Brian Cox is magnificent, playing a complex character who builds throughout the film. I've known that he was an amazing actor for years, not least because of his awesome performance as Hannibal Lecktor in Manhunter. What I haven't noticed before but which leapt out at me here is what he does with his mouth. His amoral slack jaw in Manhunter still resonates at me but I realise here that this is a routine part of his repertoire and it isn't just how he smiles, it's also in how he holds his mouth open. It feels strange raising such things but even a non-actor like myself can't help but watch him in admiration and marvel at his technique. In comparison Wilson seems mostly stuck with the same toothy grin throughout the film. Wilson's character comes out more in his voice than his features, Cox's comes out in both.

Ruehl is good, as is Meg Foster in a very brief role that only serves to provide another example of someone Vann decides not to kill, making her a strange choice indeed to play the part. Janeane Garofalo has rightly been given much praise for her role as a far from conventional love interest for Vann. She is utterly believable as a small town girl who is drawn to our killer for other reasons that the one he tends to expect. He only seems to understand people when they're moths drawn to his flame because he shines, but she just likes him and so he has absolutely no idea what to do with her. There's a connection between the two but it veers between comfortable human interaction and strange dialogue that feels like two separate conversations mashed together.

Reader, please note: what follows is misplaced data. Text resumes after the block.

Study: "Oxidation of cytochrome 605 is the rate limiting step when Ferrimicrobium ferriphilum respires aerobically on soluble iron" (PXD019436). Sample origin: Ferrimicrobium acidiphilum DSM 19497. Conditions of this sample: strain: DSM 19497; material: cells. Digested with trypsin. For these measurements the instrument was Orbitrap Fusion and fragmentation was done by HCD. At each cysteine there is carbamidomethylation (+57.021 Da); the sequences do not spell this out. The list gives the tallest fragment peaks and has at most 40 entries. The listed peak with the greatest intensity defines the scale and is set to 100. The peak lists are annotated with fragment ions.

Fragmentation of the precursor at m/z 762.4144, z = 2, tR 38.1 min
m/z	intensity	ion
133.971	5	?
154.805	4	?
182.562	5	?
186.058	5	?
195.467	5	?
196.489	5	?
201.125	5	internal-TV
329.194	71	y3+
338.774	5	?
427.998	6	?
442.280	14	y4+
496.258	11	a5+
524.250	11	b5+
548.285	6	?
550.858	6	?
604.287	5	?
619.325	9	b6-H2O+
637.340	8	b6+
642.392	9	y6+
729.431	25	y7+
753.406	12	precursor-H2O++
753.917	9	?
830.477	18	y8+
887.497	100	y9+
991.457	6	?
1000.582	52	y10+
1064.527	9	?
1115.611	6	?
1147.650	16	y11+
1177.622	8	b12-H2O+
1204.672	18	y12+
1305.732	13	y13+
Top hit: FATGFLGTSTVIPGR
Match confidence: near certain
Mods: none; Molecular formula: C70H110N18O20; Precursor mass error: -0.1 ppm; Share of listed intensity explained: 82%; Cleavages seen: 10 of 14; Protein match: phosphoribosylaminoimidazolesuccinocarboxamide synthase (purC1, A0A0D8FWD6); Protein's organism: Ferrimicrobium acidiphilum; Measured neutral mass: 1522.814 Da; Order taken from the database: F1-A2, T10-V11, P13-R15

The Minus Man's chief claim to fame apparently ties to its promotional material which highlights how the film should spark discussion and prompt conversation rather than show us what happens. One trailer sees a couple on a date leaving the film and talking all night about it, only for one, who is a lifeguard, to realise the time and rush off to work, finding a couple of bodies dead in a pool. 'Don't see it alone, unless you like talking to yourself,' runs the tagline. It is a very thoughtful movie but never in any heavy philosophical way. Really the slow pace, hypnotic soundtrack and strenuous lack of action washes over you like a soothing lullaby, which may well have been the intent. Any real discussion would have to come afterwards.

I have no idea how faithful the adaptation is but it was done by Hampton Fancher who also directed the film, so there's certainly a vision there of some sort. Yet my biggest question is in asking what he was trying to get us to ask? The question as to why Vann picks his victims really ends when the film ends because we're never given a hint to the answer and we gradually come to the realisation that one may not even exist. Obscurity is fine, but obscurity for obscurity's sake goes nowhere. It's likely that he wants to ask about the morality involved but without reasoning we can't discuss the moral motivations. In the end it merely plays like an enjoyable quirky story as engaging as its lead actor but which tries to be too clever for its own good. Fancher also co-wrote Blade Runner, which warrants all the discussion this one wanted to.